On Usability

Some of my most popular blog posts have been rants on poor usability. That such rants from a layman are popular and accurate reflects poorly on the current state of product and software design. It’s as if consumer electronics and software were astronaut tools, designed by earthbound marketroids with no knowledge of microgravity.

Yet usability is not astroscience.

I wouldn’t call myself a usability professional, but I’m happy to take on the mantle of usability expert. As should you. In my mind, all users are usability experts, and have a duty to speak out against poor usability and product design. After all, what is usability if not the ability for casual consumers to get the most from a product? And who better to decide the success of that product’s design than the casual user?

Instead, we’ve fallen into a lazy, disinterested mode of consumption. We put up with crap design and poor usability in exchange for ubiquity and “innovative consumer-driven synergistic marketing opportunities” – products and designs foisted on us because we fall into some definition of a particular market segment. It’s an extension of what Paul Lukas calls inconspicuous consumption:
[quote]It’s about deconstructing the details of consumer culture — details that are either so weird or obscure that we’d never see them, or so ubiquitous that we’ve essentially stopped seeing them. This can mean anything from a bizarre canned good, like sauerkraut juice, to a beautifully designed light-industrial object that we’ve always taken for granted, like the Brannock Device (that gizmo they use to measure your shoe size).[/quote]
Poor Bathroom DesignIn the same way, we’ve stopped caring about the way our products are designed. We assume that modern shampoo bottles have to be aerodynamic, and that electronic volume controls have to be buttons. We take it as given that registration is required on many websites, and that every software package must have a hundreds of different “options” in the preferences pane. Continue reading “On Usability”

Navman MY500XT: Bouquets and Brickbats

It’s no secret that I found the Navman S200 appallingly irritating. So you can imagine my trepidation when I was accosted by a charming PR person (do they come in other flavours?), bubbling about the new Navman range, now with integrated traffic information for New Zealand. Casting aside my black mood towards GPS units, I grudgingly accepted the offer of a review unit.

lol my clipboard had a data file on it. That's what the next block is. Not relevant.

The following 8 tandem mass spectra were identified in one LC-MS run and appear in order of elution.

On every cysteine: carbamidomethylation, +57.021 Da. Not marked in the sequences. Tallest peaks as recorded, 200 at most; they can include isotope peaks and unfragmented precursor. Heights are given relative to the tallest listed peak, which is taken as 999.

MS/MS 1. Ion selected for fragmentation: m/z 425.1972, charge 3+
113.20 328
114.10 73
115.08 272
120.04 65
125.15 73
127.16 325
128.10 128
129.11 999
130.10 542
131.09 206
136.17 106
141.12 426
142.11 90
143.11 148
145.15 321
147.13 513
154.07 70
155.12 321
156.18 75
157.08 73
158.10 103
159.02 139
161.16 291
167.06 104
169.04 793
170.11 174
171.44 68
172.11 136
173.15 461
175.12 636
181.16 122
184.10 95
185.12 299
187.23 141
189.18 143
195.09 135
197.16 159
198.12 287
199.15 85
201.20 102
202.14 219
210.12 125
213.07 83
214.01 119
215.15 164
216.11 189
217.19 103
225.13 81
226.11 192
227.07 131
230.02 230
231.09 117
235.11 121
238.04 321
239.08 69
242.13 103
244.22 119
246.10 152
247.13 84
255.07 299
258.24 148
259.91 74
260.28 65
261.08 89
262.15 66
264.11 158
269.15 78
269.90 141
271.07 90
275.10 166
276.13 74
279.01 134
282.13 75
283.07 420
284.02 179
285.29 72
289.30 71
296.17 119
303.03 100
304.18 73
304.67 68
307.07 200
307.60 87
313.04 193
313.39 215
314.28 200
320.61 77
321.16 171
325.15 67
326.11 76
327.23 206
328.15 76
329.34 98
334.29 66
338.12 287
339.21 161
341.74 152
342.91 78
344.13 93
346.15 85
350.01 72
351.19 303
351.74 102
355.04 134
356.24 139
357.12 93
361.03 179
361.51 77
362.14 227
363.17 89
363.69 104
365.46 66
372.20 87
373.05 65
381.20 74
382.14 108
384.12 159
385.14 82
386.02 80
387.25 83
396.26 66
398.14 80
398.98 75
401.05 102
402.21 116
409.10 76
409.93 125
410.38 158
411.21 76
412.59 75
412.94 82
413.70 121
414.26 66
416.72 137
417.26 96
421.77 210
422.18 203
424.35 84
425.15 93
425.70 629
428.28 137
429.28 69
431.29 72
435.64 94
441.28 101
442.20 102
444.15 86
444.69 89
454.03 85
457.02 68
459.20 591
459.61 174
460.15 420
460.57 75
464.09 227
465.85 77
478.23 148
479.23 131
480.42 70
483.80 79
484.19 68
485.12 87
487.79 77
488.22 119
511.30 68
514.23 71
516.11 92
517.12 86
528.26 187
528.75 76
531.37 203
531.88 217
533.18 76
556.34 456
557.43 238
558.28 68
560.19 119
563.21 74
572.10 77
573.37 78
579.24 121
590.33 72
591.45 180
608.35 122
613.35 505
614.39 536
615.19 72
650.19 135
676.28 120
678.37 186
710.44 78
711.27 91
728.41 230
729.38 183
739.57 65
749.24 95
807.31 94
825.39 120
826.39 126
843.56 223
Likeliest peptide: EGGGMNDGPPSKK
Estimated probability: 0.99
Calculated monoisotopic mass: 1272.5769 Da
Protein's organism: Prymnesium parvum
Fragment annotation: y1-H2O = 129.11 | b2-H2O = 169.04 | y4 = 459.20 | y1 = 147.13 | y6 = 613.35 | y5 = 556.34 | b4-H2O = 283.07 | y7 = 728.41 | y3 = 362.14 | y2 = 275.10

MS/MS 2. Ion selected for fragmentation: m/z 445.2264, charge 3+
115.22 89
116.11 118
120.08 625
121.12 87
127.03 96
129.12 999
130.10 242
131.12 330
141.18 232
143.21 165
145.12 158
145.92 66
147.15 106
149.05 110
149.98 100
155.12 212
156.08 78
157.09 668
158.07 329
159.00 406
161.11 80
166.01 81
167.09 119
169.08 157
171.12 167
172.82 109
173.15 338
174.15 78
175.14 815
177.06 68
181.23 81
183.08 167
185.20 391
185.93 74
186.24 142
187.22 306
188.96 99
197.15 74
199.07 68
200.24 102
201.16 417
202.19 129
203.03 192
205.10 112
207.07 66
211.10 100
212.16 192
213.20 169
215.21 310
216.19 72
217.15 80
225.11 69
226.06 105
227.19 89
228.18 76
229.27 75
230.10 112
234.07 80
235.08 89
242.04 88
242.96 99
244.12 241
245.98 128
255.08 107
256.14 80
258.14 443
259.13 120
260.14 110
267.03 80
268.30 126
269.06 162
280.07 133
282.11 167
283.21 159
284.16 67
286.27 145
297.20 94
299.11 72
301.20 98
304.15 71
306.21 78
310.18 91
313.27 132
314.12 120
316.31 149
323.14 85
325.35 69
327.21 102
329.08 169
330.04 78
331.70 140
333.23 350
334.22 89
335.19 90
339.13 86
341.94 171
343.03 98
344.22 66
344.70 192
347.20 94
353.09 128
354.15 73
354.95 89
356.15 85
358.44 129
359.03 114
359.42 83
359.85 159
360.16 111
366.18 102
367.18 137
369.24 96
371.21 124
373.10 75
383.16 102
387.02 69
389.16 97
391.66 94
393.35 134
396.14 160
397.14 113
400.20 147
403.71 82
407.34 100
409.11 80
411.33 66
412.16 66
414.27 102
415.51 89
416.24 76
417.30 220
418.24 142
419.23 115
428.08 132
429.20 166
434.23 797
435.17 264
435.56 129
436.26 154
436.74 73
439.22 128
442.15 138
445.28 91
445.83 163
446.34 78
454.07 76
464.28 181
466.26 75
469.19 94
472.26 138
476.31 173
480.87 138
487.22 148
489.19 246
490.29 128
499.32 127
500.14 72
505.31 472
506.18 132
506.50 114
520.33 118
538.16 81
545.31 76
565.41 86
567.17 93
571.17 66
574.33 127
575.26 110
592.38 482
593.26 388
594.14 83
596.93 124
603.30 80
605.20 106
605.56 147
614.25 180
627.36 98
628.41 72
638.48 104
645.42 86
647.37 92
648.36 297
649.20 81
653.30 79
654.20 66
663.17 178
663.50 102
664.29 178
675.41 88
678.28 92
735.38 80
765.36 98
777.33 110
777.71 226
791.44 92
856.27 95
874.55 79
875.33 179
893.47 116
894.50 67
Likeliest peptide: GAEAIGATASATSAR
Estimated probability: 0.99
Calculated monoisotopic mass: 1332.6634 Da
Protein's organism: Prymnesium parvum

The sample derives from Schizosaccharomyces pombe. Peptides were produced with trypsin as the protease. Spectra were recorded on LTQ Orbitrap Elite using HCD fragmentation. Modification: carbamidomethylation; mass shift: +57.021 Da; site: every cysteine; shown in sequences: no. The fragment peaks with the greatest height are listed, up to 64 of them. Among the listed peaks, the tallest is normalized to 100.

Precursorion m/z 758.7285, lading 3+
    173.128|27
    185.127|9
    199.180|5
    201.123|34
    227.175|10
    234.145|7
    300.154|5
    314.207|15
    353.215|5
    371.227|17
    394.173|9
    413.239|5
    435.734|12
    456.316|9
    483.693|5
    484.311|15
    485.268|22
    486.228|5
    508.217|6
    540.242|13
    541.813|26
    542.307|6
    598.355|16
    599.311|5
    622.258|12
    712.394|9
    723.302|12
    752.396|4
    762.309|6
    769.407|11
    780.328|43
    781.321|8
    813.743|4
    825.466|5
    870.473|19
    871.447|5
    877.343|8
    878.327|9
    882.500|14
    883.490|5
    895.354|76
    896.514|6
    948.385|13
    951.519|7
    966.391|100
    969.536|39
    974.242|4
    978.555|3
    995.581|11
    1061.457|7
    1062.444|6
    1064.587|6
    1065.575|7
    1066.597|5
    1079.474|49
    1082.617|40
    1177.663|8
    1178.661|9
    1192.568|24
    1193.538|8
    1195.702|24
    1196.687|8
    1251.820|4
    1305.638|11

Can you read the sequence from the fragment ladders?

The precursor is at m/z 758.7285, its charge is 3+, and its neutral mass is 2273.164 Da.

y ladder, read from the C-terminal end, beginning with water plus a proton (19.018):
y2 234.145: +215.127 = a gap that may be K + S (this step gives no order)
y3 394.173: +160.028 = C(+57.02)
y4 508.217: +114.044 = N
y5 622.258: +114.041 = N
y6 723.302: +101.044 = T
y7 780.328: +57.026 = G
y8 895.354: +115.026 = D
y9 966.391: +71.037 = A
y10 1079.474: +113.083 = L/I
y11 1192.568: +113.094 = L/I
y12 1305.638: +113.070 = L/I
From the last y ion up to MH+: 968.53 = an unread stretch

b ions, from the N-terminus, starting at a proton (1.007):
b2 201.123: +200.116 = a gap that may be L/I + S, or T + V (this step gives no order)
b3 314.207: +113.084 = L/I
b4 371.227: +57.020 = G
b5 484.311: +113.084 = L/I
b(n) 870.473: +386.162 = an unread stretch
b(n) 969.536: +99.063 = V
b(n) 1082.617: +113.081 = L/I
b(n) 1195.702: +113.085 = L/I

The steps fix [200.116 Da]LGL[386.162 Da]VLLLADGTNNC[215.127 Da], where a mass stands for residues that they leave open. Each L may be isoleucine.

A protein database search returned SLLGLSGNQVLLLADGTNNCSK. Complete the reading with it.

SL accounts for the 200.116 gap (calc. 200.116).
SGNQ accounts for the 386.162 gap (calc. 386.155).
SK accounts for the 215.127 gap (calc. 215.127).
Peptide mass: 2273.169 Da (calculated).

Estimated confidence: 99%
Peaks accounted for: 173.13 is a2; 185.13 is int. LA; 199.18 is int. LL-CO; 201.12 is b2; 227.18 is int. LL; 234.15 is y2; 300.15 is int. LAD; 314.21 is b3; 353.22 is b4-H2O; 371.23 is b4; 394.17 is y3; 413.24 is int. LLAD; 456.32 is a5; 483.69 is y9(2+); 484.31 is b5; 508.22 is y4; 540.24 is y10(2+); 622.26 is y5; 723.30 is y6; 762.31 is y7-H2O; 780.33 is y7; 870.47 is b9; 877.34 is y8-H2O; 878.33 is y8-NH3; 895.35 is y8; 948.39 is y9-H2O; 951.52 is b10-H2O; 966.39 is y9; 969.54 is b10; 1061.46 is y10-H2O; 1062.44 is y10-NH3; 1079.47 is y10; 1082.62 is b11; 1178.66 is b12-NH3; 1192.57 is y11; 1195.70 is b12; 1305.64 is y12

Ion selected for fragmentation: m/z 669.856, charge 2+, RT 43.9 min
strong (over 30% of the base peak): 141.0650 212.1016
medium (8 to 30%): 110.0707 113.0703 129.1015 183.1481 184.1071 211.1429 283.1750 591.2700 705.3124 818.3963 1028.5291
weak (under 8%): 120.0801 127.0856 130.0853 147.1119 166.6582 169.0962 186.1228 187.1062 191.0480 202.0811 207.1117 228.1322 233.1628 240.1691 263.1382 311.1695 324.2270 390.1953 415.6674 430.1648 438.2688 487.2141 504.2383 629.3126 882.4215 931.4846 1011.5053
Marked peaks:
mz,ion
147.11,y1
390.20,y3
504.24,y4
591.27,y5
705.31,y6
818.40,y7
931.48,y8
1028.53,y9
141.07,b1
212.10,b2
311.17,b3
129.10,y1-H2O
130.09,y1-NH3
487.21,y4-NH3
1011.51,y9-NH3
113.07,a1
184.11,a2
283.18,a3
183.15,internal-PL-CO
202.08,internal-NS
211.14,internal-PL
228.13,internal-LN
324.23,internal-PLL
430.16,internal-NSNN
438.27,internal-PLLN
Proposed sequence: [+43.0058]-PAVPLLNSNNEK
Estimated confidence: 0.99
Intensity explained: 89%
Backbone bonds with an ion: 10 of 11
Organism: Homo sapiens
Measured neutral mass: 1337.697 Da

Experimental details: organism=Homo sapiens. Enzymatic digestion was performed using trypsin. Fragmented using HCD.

Navman MY500XT intro stickerFirst big change: the unit comes with a giant sticker over the screen, advertising the solution to one of the more irritating UI issues: lack of responsiveness. You can see the sticker at right. It informs you that you can either use the slidey-glidey menus, or turn on the more basic “tap-touch”. The ironic thing is that the screen on the MY500XT is massively more responsive than the S200, so the slidey-glidey menus actually work quite well. Bouquets! Having said that, I can see that the tap-touch menus would work better when on the move (not that anyone uses a GPS device when on the move, right?).

Navman have also removed the inane and utterly pointless “don’t click there, click here!” video on startup. It has been replaced by a nice clear tutorial, with a big “never, ever show me this tutorial again” option on the first page. Bouquets!

The map display in general appears to be tidied up. Road names appear clearly and almost all upcoming roads are named. This is important when you’re running in non-routing mode and looking for an upcoming side road. I loved the way TomTom did this, but Garmin do it very, very badly. Navman’s new software is right up there with TomTom. Bouquets!

I’ve yet to have a proper play with the traffic options in anger, but I’ve seen a demo and I’m impressed. All the bits and bobs are there, including options to route around bad traffic or road closures. The traffic data itself is of cours sourced from Geosmart and completely out of Navman’s control, but the display and layout of traffic info is done well. Bouquets!

Now the big, aching brickbat. Whoever designed the mounting bracket and power plug arrangement on this device is an intellectual dwarf of the lowest order. They should be locked in a padded cell covered with Navman mounting brackets and forced to plug and unplug MY500XTs continuously for the rest of their living days.

Navman mounting 1Navman mounting 2Navman mounting 3

Look closely. There is no possible way to plug the Navman in before mounting it on the bracket. None. Am I being picky? How about you sit in your car with the MY500XT on its bracket on the window, where you can’t see the mini-USB socket on its underside, and try plugging it in. Do that every. single. time. you hop in your car. 👿 👿 👿

Navman, please, if you are reading this: open every single MY500XT box you have in your warehouse, remove the power cable, and replace it with one that bends the other way. It’s a simple fix. I’m begging you.

Conclusion: lovely device software. Pity about the lack of attention to detail.